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Joseph Blady, M.D. Headshot

Keep North Korea in Perspective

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This Sunday's political talk shows offered an excellent cartoon of a political/military complex that is frantically looking for causes to replace Iraq and Afghanistan in order to justify its place front and center in the news and the fight for budget dollars. The arena is, laughably, a fourth-rate power that happens to have nuclear weapons; a North Korea that is essentially a criminal enterprise with a country attached.

Does this mean that we should ignore North Korea? Of course not. Its possession of nuclear material means that a nation willing to do anything to raise a few bucks might be willing to sell such material to the worst of the bad guys, and it is about this that we need to be most concerned. But an attack? Please. This is a bully kleptocracy that loves its creature comforts, and is not the least likely to exchange its pleasures for national suicide.

Our tendency is to point at states on our hit list and suggest that some of them are run by crazy people who will follow self-destructive strategies that have no worthwhile outcome. This virtually never turns out to be the case. A single dynasty has ruled North Korea almost since the end of World War II, which means that the three generations of Kims are crazy like foxes, and are mainly blessed by a loyal armed forces and docile population. Is the current Kim really ready to attack any of his neighbors just to prove that he really is crazy? Even if he could escape utter destruction, what would he possibly accomplish?

There are two stubborn problems relating to Korea. The first is China. The Chinese government is stuck with the status quo at present, because it will not tolerate either a North Korean collapse or a unified, democratic Korea. China is in the way of any action via the United Nations that threatens North Korean viability. Lesser measures have had little impact because North Korea always finds a way around sanctions and other measures, and because the world is reluctant to let its population starve to death.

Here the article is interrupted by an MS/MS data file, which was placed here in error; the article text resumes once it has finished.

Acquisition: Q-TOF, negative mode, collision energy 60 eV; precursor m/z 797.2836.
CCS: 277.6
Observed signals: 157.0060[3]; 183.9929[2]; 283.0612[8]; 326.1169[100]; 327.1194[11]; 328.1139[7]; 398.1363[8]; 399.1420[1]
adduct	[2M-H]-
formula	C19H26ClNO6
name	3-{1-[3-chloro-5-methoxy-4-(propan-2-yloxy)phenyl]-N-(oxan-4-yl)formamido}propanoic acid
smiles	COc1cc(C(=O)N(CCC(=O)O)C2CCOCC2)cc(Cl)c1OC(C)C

The second problem is the "N" word. North Korea's nuclear testing has demonstrated a capability that is primitive when compared to other nuclear states, but still worthy of our utmost attention. First, whenever a state owns nuclear weapons, its neighbors are, sooner or later, nervous enough to consider their own nuclear arsenal. South Korea is now talking about developing an enrichment program. Japan, which could easily have weapons in months, has expressed nervousness. With India and Pakistan in the general neighborhood, one can only guess who else might express similar interests.

Second is the issue of North Korea-fueled proliferation. Small attempts at the sale or theft of fissionable material have been thwarted in the past in other parts of the world, and it is unlikely that most governments would risk becoming instant pariahs, or worse, because they've sold or dispensed nuclear material. The possibility exists, and what we need is to make strong and unambiguous policy declarations about what will happen to countries that follow that path. I would suspect that even China would not step between North Korea and the international community should the North Koreans do anything as misguided as to make nuclear material available to terrorists. Due to the seriousness of such a step, it is unlikely that China would simply sit back and allow such an eventuality.

North Korea is annoying in other ways. It counterfeits our money and many of our prominent commercial products. It commits human rights violations against its own population. It continually roils the peace in its region. But to act like it is a reason to totally reorient our defense plans, conduct special exercises, and move missile interceptors and carrier battle groups at the cost of hundreds of millions of dollars is ludicrous. We need to pay attention to North Korea as we do any other troublemaker, but let's try to keep the situation in perspective rather than allow it to become the next excuse to squander unneeded billions in defense expenditures.